Today as the news about the Virus begins to bite, I am glued to the radio and only left the house to take the dog out, too preoccupied to go food shopping so supper was a hunt through my meagre supplies. In an almost empty freezer I discover 3 fat Cumberland sausages and in the fridge, half a chorizo, 2 field mushrooms and a few carrots. With an onion, a few tomatoes and half a jar of creamy white haricot beans, I begin to conjure what turns into Sausage, Chorizo and White Bean Stew. I send a note to my old boss Tony Elliott; he has an on-going jibe with me about my love of chorizo (he once sent me a photo of him eating it in Lisbon). Anyway, this is a fork and spoon supper to remember.


Tonight we are booked to see Anthony Minghella’s production of Madame Butterfly at the Colosseum. Afterwards, we were supposed to be having dinner at the St Martin’s Lane Hotel, looking forward to trying food writer Gizzi Erskine’s restaurant there. When we arrived, the restaurant receptionist greeted us with the news that we had 10 minutes. There was no explanation. 10 minutes for what, to find our table and order, 10 minutes to eat our food? We could see the room was dark and uninviting with only a few tables occupied, so turned on our heels and left. It wasn’t that late, only around 10.30pm and they supposedly serve theatre suppers, a point discussed when the table was booked (saying we would be post Madame B). Anyway, it is fortunate for us The B is a member of a club around the corner (The Garrick, since you ask) and we were soon tucking into lamb cutlets, chips and salad and jolly good it was too.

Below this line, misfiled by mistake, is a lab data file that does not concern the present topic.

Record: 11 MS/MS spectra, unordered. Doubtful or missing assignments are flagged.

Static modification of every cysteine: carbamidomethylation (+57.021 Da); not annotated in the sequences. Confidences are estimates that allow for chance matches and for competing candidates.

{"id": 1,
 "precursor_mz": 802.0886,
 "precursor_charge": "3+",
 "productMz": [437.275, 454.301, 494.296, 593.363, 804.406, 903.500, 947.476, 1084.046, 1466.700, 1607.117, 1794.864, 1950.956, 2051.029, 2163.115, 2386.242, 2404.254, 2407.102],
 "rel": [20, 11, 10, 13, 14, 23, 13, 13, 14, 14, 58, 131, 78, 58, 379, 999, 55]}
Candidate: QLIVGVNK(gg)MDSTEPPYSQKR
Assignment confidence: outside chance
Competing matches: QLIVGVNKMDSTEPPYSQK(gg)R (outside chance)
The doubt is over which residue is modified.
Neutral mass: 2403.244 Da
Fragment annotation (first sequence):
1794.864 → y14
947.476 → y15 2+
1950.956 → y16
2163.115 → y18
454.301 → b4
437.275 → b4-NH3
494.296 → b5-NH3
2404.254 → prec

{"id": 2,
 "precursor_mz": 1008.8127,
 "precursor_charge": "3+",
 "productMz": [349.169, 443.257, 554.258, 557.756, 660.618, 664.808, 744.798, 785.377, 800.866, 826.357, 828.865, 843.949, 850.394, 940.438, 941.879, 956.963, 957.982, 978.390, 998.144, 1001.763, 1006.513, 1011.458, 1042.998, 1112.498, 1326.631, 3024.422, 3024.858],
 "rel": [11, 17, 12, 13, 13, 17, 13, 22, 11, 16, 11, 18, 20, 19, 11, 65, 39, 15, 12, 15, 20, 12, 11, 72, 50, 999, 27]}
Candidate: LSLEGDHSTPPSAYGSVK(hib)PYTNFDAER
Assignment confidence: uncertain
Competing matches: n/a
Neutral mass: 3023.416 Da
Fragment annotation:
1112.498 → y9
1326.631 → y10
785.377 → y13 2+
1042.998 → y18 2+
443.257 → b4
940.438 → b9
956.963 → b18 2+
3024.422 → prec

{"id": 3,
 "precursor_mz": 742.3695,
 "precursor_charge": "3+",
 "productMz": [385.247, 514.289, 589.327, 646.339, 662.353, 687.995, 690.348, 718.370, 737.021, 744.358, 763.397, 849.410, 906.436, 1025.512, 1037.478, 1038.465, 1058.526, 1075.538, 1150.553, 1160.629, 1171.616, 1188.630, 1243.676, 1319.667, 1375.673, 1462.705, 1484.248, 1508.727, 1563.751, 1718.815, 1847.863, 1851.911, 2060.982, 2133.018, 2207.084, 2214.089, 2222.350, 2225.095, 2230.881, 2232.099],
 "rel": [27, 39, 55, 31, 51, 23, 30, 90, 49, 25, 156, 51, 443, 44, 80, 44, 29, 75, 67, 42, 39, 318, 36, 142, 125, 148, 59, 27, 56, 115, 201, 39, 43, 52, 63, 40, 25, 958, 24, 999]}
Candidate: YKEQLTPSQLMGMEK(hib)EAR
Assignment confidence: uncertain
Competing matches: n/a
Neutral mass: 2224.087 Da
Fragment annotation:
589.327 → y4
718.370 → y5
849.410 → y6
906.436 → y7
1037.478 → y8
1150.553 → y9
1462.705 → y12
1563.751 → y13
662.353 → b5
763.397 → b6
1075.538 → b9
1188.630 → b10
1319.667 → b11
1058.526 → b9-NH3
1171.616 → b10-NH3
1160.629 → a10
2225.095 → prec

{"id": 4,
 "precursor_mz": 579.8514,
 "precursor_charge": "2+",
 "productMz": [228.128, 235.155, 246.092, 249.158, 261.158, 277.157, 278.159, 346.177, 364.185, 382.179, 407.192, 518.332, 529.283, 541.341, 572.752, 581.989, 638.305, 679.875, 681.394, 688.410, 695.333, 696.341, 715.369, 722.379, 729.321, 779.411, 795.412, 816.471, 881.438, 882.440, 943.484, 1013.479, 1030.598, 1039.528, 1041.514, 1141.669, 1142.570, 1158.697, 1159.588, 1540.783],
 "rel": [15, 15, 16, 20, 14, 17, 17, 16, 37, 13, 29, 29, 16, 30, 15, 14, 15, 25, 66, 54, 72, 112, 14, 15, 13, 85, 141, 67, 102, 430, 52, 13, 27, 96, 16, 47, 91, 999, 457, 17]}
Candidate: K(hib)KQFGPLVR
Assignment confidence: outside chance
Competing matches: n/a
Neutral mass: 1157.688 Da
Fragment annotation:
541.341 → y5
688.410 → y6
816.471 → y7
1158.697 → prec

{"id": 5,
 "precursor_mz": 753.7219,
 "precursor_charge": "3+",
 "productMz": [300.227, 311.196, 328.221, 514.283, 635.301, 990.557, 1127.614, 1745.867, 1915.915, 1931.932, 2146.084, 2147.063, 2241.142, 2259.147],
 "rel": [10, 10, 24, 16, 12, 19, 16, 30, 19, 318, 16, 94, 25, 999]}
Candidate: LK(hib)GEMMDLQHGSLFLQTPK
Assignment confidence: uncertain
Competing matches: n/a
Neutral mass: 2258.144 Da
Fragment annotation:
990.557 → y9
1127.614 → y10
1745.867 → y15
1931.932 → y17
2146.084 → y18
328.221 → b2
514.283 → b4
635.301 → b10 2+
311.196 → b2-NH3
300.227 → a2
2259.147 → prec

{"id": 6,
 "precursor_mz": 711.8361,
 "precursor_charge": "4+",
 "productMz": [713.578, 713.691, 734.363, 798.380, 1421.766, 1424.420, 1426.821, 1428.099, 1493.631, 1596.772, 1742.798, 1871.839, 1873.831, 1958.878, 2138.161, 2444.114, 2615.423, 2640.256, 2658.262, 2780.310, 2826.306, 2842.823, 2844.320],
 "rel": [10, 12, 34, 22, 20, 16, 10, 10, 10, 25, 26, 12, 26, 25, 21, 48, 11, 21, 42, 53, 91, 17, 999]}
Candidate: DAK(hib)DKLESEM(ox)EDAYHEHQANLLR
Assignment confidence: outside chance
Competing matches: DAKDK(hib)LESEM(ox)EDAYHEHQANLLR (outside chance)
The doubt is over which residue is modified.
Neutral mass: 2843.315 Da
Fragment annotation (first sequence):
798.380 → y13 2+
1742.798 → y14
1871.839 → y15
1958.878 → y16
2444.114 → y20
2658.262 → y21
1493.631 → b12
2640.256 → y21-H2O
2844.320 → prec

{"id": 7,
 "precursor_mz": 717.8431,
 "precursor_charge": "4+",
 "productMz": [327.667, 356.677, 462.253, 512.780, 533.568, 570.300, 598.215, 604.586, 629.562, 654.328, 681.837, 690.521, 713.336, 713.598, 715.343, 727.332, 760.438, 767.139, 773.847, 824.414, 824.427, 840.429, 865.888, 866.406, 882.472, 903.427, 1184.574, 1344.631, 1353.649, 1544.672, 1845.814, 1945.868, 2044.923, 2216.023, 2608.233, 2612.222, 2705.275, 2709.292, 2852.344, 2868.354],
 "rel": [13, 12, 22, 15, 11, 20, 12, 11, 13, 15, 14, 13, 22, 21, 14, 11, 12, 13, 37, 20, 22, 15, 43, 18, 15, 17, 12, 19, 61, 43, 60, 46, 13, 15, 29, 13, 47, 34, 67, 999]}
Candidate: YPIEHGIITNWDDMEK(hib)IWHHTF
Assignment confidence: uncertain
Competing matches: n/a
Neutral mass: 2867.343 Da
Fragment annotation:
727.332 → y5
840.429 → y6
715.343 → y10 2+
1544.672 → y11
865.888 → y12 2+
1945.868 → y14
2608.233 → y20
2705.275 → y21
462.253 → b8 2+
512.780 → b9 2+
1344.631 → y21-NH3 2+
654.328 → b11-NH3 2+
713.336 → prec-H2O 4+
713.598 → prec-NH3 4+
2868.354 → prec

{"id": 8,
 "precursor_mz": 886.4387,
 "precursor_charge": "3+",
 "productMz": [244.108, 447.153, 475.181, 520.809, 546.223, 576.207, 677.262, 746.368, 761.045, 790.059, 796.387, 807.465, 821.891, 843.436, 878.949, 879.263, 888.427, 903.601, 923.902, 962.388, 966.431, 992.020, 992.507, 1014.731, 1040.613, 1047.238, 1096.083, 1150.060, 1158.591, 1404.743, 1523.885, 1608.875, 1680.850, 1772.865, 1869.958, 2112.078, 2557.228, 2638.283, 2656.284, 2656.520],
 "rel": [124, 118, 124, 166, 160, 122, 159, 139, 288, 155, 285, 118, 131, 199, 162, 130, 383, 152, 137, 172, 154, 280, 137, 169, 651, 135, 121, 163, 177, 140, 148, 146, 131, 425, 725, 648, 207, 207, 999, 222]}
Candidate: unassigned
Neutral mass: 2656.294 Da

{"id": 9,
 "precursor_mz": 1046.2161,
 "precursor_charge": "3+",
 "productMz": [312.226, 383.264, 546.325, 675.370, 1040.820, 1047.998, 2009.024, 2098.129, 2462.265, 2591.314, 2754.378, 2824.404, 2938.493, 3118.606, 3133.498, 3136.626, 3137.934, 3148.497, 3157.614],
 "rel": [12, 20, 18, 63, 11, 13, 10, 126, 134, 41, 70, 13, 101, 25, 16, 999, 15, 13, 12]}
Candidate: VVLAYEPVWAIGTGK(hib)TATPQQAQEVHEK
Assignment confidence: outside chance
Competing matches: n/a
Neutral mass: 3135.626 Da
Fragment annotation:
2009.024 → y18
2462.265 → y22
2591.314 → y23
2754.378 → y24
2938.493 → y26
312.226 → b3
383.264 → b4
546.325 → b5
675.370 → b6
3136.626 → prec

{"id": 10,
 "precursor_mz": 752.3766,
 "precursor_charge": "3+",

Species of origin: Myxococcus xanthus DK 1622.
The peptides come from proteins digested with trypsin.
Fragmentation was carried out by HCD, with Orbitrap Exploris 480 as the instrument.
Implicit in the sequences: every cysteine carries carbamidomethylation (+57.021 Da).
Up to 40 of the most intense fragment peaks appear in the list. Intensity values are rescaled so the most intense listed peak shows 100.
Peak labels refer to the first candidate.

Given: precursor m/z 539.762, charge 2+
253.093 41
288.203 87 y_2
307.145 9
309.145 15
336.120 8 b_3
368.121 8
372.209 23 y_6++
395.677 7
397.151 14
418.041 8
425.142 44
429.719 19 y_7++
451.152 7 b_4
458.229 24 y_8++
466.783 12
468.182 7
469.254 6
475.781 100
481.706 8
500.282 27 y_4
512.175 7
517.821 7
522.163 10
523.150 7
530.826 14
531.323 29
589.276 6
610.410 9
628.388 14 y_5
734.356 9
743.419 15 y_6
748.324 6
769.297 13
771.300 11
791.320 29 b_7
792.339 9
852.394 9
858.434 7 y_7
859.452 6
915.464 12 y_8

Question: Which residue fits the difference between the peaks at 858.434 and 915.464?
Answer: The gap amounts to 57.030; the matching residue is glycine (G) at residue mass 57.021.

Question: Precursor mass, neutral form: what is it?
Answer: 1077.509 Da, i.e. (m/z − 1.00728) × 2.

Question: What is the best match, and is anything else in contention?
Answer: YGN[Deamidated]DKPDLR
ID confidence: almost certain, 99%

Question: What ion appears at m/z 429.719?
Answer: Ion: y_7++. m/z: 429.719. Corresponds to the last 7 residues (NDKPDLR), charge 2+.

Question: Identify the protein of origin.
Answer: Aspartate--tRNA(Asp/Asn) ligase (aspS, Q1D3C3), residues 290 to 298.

I feel in need of brain food, so dip into the fishmonger www.coventgardenfishmongers.co.uk for inspiration. I leave with 2 Manx kippers (the best), a thick double fillet of cod, a pale yellow fillet of smoked haddock and net of mussels. The fish is for fish pie tomorrow but tonight I plan on moules mariniere. My plan goes awry when I discover the net has several mussels with broken shells, so start thinking of ways I can make what I’m left with feed the two of us. The remains of a 570g jar of French white beans, the leftovers from the sausage stew earlier in the week, are just the job. The result is Mussels with Dill and White Beans, a dish I’ll be making again. Do check out the recipe.